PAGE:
John Payton Left a Lasting Mark
The late civil rights attorney's influence helped his colleagues be better advocates.
At LDF, John led us masterfully through many brief-drafting and speech-writing efforts, moot courts, high-level meetings with the administration, settlement negotiations and training opportunities. And he did so, on each occasion, with a passion for our clients' interests and an eye toward making us better, sharper advocates.
As an important oral argument approached, I recall John asking me to tell him the question that I was "most worried about," adding, "that is the question that I'll ask you at the next moot and then you will welcome, not fear, it during the argument." He asked the hard questions and helped us craft the most compelling answers.
Because he always believed in his LDF team, we consistently believed in ourselves. Although John ran his leg of the race at full speed, he made sure that he passed the baton so that we would share in and grow from the experience.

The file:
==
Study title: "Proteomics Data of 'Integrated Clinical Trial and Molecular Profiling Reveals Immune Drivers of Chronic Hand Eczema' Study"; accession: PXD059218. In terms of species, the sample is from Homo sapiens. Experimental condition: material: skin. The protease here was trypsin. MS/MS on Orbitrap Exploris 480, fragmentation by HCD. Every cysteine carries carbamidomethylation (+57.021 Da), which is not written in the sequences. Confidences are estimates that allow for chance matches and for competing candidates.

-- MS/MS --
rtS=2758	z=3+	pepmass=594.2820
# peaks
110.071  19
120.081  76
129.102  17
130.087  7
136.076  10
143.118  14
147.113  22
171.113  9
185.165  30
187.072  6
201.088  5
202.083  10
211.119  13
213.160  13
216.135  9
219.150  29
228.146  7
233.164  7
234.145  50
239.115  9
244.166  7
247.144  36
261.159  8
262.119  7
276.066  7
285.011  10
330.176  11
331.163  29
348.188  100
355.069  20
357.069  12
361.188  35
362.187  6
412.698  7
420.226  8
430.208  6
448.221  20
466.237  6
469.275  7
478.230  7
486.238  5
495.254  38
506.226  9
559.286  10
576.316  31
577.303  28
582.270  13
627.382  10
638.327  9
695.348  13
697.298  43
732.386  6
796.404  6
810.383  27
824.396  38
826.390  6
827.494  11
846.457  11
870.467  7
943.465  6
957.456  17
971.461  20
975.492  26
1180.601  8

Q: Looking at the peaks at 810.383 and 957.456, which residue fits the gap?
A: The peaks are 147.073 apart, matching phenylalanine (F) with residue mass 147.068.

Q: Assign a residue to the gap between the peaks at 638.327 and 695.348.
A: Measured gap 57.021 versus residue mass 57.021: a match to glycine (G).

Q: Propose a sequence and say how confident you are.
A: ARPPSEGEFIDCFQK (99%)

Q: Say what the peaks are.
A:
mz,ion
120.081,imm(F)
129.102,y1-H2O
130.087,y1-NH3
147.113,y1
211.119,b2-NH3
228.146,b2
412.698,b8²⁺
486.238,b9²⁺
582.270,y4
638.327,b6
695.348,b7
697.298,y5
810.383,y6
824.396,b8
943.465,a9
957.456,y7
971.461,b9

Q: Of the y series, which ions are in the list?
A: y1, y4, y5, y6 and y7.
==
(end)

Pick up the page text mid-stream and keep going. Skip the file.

There is a straight line between John Payton and LDF's legendary founders. He died in Baltimore, more than 100 years after Thurgood Marshall's birth in that same city. Many of John's accomplishments would have been career-defining, but the core of his genius was how he personified Charles Hamilton Houston. Like his predecessors, John committed himself to building a cadre of civil rights lawyers dedicated to the fight for equality in America and he relished doing it. He deeply enjoyed the years he spent as LDF's director-counsel.
We at the Legal Defense Fund honor John Payton by continuing the painstaking work of our democracy's founding promise to forge "a more perfect union." This is the work that our nation still requires, and is the work that John prepared us so well to do.
Debo Adegbile is the director of litigation for the NAACP LDF.